Cambridgeshire model village succumbs to the elements
- 6 May 2014
- From the section Cambridgeshire
A miniature village, handcrafted by a couple over a 50-year period, has begun to succumb to the elements leaving an elderly widow facing a battle to save it.
It was a labour of love - many years ago - but is now looking anything but.
Pat Bullman and her late husband Oliver's model village sits in the front garden of the couple's bungalow in Wicken, Cambridgeshire.
Now 80, Mrs Bullman has had to admit the wooden structures her husband hand-built are rotting away and she is unable to save them.
"Tourists used to stop here in the past, but now there's no-one to keep it looking good," she says.
The couple started the display with just one windmill, which they put in for their daughter.
Over the years they added a fire station, railway station, hotel, fish and chip shop and a church, among many others.
"We just put whatever we fancied in there," Mrs Bullman says.
"The local children always loved it, and the neighbours did too. The university even used to bring visiting students here when they took them on trips to see places in Cambridgeshire."
Mr Bullman was still handcrafting new pieces for the village in a workshop in the back garden until his death two years ago.
"It was something we always loved doing together," Mrs Bullman recalls.
"Oliver built everything and I did the painting. I've tried to keep things painted but I can't stop all the wood from falling apart."
Despite the miniature village being peppered with toy vehicles, Mrs Bullman says nothing has ever been stolen from the garden, although it was once vandalised.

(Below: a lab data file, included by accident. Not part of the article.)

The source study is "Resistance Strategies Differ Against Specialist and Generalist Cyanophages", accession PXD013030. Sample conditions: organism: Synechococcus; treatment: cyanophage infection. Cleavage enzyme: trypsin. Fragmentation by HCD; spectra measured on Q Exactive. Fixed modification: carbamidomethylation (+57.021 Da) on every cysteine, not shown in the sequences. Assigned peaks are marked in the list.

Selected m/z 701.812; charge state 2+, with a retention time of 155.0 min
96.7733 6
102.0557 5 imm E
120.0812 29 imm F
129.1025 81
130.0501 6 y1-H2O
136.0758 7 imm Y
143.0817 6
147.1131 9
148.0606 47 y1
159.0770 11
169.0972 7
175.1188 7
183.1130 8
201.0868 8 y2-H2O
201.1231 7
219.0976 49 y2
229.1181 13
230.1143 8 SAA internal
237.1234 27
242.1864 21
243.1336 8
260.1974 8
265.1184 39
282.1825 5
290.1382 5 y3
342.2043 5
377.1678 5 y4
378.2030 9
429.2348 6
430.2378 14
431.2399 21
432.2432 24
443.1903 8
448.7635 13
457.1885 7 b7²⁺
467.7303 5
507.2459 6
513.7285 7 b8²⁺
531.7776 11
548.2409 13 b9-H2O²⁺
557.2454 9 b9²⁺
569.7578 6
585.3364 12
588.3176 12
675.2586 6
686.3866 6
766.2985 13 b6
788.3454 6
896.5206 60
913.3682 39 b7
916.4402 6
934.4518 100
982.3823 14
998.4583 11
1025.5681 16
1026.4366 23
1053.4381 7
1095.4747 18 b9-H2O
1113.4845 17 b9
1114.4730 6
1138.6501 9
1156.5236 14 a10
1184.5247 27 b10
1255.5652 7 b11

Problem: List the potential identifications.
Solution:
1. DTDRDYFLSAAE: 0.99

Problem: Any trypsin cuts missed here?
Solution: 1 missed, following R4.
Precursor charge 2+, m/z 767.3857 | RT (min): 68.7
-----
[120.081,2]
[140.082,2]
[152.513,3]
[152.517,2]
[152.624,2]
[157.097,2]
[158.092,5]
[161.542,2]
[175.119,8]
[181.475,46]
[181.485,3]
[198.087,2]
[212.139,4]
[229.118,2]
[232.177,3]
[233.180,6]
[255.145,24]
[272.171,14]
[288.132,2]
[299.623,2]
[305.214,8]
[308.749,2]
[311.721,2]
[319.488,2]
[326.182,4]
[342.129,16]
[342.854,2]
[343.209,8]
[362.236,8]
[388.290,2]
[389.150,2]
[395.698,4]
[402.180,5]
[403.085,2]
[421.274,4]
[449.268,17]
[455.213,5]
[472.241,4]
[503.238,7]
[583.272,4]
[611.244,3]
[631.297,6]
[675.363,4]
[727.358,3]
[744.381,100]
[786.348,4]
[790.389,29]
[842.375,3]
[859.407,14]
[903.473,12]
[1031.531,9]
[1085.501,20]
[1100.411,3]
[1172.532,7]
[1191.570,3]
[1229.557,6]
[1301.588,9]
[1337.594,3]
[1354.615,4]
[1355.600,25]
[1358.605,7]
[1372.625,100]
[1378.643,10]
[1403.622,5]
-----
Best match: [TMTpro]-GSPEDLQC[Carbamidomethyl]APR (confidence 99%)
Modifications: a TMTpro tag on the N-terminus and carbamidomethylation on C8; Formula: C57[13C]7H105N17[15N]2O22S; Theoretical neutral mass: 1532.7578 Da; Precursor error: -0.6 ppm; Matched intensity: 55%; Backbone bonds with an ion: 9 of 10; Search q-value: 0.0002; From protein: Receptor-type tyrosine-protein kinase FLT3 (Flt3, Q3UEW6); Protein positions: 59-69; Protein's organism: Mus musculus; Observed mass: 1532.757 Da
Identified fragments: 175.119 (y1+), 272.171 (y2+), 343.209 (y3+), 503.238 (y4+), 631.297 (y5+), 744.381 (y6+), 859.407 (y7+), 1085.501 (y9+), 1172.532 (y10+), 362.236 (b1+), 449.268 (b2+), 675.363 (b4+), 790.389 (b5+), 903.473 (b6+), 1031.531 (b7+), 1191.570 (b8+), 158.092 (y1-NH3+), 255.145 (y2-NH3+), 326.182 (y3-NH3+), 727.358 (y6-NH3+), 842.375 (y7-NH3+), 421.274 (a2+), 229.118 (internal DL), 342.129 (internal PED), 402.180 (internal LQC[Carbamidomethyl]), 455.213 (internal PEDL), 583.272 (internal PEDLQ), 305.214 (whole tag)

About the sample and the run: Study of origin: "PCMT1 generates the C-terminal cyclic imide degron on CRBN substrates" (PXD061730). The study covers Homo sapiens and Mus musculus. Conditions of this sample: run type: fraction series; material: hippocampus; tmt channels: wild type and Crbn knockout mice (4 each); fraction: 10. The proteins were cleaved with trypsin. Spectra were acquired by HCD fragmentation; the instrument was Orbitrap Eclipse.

"It wasn't the local children who did that though, we know that for a fact as they loved it too and were shocked when that happened.
"Things like the little trucks aren't cheap, but in fact people have given them to us, rather than taking them away," she says.
Refuse collectors used to bring the couple toy vehicles when they found them in people's rubbish, Mrs Bullman adds.
The village is not modelled on a particular place, and it has no name.
"We could never think of anything good to call it," Mrs Bullman says. "Nothing seemed to fit."
After 50 years, she admits there is little future for the village with no name.
"I have a few new trucks that I am trying to paint, but after I've added them I don't know what will happen next," she says.
Passers-by used to donate money which Mr and Mrs Bullman gave to charity when the model village was "in its hey-day".
"It's not good enough for that anymore, though," Mrs Bullman admits.
"It is a big effort to to keep it exactly as it should be. I would love to try and get someone to take it over or I will have to let it all go.
"Everyone has such busy lives these days, there's no time for anyone to help stop it all going downhill and crumbling away."